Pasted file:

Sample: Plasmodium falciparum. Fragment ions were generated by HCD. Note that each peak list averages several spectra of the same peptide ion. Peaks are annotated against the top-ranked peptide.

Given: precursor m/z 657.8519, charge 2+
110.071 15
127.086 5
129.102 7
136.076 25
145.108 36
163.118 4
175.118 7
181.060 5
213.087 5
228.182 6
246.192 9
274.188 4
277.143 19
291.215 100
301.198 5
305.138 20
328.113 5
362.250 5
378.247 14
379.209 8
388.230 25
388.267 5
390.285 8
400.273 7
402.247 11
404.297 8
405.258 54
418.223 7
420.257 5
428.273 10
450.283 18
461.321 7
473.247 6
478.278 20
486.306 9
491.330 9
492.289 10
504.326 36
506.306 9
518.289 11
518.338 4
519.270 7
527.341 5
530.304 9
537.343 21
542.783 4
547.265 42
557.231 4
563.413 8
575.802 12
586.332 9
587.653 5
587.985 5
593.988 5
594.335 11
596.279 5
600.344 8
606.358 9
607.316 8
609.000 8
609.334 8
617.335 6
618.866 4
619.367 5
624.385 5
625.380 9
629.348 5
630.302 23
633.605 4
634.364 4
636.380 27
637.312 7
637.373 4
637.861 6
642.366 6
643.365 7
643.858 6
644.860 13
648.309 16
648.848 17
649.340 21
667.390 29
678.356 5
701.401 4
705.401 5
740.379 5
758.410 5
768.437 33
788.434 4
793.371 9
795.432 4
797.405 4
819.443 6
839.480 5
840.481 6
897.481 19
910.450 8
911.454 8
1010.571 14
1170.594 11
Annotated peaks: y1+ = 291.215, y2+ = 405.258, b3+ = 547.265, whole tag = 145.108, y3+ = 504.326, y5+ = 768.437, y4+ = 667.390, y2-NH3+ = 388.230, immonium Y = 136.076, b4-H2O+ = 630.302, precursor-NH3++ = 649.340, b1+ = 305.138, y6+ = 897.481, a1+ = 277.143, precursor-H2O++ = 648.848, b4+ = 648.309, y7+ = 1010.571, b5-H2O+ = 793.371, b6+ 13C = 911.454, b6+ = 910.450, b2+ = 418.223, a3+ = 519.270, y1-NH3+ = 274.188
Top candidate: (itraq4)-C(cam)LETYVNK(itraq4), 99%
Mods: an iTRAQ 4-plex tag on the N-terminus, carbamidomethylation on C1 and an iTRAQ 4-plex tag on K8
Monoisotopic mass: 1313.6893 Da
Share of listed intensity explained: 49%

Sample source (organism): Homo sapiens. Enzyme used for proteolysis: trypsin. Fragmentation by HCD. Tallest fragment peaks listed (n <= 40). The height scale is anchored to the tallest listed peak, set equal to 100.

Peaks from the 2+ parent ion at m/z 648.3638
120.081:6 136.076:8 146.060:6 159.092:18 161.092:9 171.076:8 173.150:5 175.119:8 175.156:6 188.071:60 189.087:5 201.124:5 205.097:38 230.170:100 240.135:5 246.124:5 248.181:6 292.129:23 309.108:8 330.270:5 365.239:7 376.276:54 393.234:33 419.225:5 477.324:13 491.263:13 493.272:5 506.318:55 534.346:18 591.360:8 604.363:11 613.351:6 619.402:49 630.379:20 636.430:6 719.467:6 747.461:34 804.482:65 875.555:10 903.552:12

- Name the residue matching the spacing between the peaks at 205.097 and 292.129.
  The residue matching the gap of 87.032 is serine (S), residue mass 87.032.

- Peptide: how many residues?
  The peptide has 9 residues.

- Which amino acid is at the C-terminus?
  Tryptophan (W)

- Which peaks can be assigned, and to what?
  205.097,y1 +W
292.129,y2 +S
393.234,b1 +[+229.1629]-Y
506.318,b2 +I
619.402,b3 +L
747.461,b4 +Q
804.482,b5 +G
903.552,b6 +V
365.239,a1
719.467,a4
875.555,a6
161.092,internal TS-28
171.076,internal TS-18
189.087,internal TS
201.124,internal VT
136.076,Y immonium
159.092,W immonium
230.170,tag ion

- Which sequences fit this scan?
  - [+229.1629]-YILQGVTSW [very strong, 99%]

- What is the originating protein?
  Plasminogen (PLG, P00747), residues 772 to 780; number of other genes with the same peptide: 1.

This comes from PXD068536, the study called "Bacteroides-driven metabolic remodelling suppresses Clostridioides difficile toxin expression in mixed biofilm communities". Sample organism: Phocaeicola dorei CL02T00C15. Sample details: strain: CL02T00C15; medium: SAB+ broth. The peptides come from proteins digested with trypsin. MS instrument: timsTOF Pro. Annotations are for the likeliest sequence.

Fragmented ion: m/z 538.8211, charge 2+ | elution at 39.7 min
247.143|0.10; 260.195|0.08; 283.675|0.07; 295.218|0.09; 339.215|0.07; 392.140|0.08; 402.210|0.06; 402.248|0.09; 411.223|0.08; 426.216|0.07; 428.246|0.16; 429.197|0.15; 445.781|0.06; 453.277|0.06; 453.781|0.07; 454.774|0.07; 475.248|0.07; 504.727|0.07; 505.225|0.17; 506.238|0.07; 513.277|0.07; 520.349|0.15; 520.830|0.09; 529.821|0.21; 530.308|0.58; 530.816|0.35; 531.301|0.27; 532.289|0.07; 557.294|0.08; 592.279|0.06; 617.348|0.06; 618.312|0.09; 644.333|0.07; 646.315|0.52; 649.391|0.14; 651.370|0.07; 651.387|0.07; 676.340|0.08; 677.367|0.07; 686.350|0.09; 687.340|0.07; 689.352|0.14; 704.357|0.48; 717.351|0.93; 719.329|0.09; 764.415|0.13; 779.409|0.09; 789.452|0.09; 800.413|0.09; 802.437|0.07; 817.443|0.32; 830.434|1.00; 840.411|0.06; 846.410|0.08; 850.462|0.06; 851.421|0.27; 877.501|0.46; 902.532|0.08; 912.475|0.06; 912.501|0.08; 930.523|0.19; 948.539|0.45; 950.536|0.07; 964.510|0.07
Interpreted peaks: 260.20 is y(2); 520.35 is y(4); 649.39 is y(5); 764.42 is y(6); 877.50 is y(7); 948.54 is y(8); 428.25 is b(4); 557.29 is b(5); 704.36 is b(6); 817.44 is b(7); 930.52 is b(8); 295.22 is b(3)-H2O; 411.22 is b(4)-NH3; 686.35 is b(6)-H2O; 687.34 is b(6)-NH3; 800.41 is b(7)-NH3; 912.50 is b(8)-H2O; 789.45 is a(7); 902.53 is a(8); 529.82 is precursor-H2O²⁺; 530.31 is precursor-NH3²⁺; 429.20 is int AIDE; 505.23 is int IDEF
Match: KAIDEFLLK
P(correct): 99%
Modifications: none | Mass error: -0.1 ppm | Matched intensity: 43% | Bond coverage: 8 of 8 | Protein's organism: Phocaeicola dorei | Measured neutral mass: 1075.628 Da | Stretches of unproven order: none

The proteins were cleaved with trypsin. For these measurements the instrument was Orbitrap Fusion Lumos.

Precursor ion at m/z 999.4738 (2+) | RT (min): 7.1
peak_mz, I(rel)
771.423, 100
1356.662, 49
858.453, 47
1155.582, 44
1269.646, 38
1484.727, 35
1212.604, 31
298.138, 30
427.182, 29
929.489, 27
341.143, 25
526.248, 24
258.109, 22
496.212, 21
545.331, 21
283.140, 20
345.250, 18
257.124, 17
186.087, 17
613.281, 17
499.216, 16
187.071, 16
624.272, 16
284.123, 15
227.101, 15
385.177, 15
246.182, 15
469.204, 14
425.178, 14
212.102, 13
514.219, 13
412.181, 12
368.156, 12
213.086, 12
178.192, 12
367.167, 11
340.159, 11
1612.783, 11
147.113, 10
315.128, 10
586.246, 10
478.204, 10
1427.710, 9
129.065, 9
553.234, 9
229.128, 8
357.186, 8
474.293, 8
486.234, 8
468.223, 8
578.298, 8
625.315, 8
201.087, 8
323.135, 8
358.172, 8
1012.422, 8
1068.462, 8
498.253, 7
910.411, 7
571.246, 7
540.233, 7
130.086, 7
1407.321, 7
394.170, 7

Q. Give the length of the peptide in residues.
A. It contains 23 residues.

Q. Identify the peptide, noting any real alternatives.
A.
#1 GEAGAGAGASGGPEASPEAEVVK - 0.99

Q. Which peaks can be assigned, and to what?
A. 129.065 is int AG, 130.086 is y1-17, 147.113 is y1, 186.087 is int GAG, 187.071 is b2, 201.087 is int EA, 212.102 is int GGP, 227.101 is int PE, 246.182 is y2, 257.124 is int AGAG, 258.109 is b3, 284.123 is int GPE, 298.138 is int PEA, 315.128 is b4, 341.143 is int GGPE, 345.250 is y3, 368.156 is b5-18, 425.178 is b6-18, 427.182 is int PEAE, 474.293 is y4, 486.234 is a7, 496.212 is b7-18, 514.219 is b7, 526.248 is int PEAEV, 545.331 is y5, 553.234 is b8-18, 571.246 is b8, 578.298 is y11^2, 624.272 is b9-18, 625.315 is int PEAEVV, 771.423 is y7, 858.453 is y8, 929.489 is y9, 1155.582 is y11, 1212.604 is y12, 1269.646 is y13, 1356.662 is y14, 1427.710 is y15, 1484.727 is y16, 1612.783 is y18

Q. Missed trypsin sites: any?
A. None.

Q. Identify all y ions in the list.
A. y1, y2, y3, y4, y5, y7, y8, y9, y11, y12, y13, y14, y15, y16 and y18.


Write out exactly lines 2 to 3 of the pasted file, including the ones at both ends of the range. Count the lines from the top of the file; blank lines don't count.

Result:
Given: precursor m/z 657.8519, charge 2+
110.071 15